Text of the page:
Today Apple and the Irish State embark on an epic court battle with the EU over the so-called Apple tax, how will this affect our Corporate Tax Structures?
It is just over three years since the European Commission concluded its investigation into Apple’s tax liability in Ireland and Margrethe Vestager of the European Commission announced her findings that Ireland had granted illegal tax benefits to Apple and proceeded to order Apple to pay €13 billion plus interest in unpaid Irish taxes from 2004-2014 to the Irish State. This €14.3 billion was paid by Apple to Ireland and was deposited in an escrow account pending a hearing of the Appeal which was taken by Ireland and Apple. The Appeal hearing is due to be heard on the 17th and 18th of September and it is the Irish Government’s position that it strongly believes that the European Commission had drifted into making state aid judgments about issues that it was not really empowered to do namely sovereign tax matters.
Ireland was obligated to bring the Appeal on a point of principle based on defending the notion that our tax policies and how they were implemented in the past do not confer favourable treatment to any particular company and were not in breach of any rules. Apple also wanted to appeal and given that Apple has 6000 employees here in Ireland and is one the country’s biggest corporation taxpayers it is a good strategic move of Ireland to appeal the decision. Apple was invited here by previous Governments based on a set of tax rules, terms and conditions, which the Irish Revenue Commissioners approved in 1991 and again in 2007. The particular corporation structures used in this case have been effectively shut down under new Irish tax rules and won’t be repeated. The Government’s position is effectively about defending the past and about standing by a major investor in our country.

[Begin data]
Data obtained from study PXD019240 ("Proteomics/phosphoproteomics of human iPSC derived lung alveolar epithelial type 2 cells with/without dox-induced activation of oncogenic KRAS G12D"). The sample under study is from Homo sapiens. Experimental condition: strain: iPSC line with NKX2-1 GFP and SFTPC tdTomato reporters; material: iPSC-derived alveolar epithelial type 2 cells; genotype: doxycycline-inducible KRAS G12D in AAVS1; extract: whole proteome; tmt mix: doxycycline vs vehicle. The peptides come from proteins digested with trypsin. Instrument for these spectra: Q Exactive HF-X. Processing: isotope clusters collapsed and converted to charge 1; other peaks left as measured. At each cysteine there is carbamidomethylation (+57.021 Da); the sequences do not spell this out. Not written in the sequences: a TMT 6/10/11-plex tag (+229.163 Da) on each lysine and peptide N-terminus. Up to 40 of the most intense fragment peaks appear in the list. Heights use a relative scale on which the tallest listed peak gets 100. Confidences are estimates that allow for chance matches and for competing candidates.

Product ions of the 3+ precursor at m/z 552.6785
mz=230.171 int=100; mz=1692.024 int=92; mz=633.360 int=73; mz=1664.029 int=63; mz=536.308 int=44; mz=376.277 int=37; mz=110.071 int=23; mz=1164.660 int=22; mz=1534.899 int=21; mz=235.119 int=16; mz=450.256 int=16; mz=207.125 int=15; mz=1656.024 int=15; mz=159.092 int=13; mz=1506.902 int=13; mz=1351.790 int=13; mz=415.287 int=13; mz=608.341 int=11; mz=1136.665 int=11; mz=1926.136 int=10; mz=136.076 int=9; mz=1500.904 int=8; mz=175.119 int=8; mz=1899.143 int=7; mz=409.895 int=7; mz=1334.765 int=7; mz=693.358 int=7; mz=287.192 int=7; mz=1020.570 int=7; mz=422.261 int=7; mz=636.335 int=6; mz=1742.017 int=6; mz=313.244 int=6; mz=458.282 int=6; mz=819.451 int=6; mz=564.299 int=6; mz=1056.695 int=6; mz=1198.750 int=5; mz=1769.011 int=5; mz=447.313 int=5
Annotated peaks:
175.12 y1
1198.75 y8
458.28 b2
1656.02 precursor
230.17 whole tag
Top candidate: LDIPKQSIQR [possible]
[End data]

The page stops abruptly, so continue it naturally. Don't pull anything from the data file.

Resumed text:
The Appeal set for September the 17th and 18th is at the EU’s General Court being its second-highest Tribunal. Depending on the EU’s General Court’s finding, there could still be appeals to the ECJ and it is anticipated that this Appeal will not reach conclusion for many years. If you have any questions on Ireland’s tax structures or property investment please contact us here or email firstname.lastname@example.org, email@example.com or firstname.lastname@example.org